Masks of Evil:

Time Trouble:

Hordak: The Ruthless Leader’s Revenge!

(Images via He-Man.org)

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Commercials

1983 US He-Man commercials

Continuing from last week when I covered all of the US toy commercials released in 1982, let’s take a look at what came out the following year. In 1983, Mattel released commercials that technically featured every new product, although there were no ads that I know of solely dedicated to Evil-Lyn, Tri-Klops, Panthor, Zoar or Screeech.

Probably my favorite of the commercials released in 1983 is this ad featuring all of the MOTU product available to date. Note that Zodac is grouped with the Evil Warriors:

The little kid at the end I think perfectly captures my reaction to these toys when I was that age.

The Man-E-Faces commercial has one of my favorite lines of dialogue:

Dad: “He-Man, he’s your friend?”

Boy (speaking as He-Man): “Friend and ally. He’s just kind of weird sometimes.”

The Ram Man commercial shows off Ram Man’s action feature quite well, but also highlights the original play pattern behind the Castle Grayskull playset – that it could be controlled by either the heroes or the villains at any time.

The Trap Jaw commercial uses a stand-off with He-Man to showcase all of Trap Jaw’s unique gimmicks and action features, with the curious exception of the figure’s articulated jaw:

I included the following commercial in my post for 1982 US He-Man commercials, as there seems to be a chance that it was released in 1982. However, as Faker is generally grouped with the 1983 wave, I’ll include it here as well:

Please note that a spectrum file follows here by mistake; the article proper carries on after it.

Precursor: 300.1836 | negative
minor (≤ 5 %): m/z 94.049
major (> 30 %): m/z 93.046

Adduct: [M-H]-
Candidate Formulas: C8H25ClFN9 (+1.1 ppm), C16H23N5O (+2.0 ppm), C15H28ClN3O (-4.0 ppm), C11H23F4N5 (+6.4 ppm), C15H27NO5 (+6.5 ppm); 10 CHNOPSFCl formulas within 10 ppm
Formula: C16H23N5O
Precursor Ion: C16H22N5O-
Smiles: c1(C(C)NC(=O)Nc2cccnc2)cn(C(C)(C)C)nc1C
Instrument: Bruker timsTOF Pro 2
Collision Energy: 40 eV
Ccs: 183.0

I don’t remember seeing this Attak Track commercial as a kid, but if I had I would have been begging my mom for one. This thing looks unstoppable (or at least, it can’t be stopped by cardboard props):

There were actually two slightly different versions of the Point Dread and Talon Fighter commercial. One was narrated by Peter Cullen (best known as the voice of Optimus Prime), and the other by an unknown voice actor (hat tip to Grimbot2).

The facial expressions of the kid holding Skeletor are pretty priceless.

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Evil Warriors

Screeech: Barbarian bird (1983)

My first memory of Screeech (yes, his name is spelled with the extra “e”) is from kindergarten. There were a couple of days during the year where kids were invited to bring a favorite toy to school to show to the class. On one occasion I recall bringing in Mer-Man, who I was enamored with at the time (and still am). But another boy brought in Screeech. I owned Zoar, but I had never seen this purple and blue repaint.

It was pretty clear to me what he was – a repainted version of Zoar. Had I been a little older I might have recognized that both were repainted versions of the Big Jim Eagle:

Screeech makes all kinds of thematic sense in the Masters of the Universe scale of cosmic balance. For every Battle Cat there is a Panthor. For every He-Man there is a Faker. And for every Zoar there is a Screeech. In fact, the colors for both Screeech and Panthor were chosen by the same designer at Mattel – Martin Arriola.

Screeech was sold individually, in a gift set with Skeletor, in a gift set with Battle Armor Skeletor, and in a gift set with Trap Jaw. The packaging illustrations for the first two sets were painted by Rudy Obrero, who also did the artwork for Castle Grayskull, Battle Cat, and many others.

The Battle Armor Skeletor/Screeech set was illustrated by an unknown artist – perhaps someone on staff at Mattel:

BA Skeletor Screech

The Trap Jaw/Screeech gift set was quite plain by comparison: